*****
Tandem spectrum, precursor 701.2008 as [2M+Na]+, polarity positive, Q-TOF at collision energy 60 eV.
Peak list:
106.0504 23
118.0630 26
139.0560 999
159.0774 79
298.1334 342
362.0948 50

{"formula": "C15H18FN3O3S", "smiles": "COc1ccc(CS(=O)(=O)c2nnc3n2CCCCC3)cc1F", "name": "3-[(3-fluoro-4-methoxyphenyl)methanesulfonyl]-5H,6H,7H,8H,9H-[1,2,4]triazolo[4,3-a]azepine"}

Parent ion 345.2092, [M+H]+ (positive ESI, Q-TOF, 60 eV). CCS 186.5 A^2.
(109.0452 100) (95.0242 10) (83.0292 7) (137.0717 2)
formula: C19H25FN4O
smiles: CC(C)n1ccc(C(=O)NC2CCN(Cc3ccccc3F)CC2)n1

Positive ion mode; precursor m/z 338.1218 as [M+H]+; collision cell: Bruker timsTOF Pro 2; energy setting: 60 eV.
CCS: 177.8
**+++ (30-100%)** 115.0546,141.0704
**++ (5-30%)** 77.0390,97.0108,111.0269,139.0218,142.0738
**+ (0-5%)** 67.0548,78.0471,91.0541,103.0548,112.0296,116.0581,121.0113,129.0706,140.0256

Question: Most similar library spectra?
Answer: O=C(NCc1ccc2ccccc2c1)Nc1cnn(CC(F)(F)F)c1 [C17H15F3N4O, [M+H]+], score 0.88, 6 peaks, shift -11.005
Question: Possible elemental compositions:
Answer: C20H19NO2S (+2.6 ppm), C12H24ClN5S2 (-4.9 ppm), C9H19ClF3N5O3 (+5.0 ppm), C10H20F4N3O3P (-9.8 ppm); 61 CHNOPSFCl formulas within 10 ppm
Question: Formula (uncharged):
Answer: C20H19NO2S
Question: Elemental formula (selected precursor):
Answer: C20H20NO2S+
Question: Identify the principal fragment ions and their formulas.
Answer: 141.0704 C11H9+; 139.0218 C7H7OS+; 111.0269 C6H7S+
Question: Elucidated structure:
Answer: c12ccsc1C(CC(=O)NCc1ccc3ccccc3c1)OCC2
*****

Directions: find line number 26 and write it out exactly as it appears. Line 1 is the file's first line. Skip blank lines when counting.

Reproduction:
Answer: C20H20NO2S+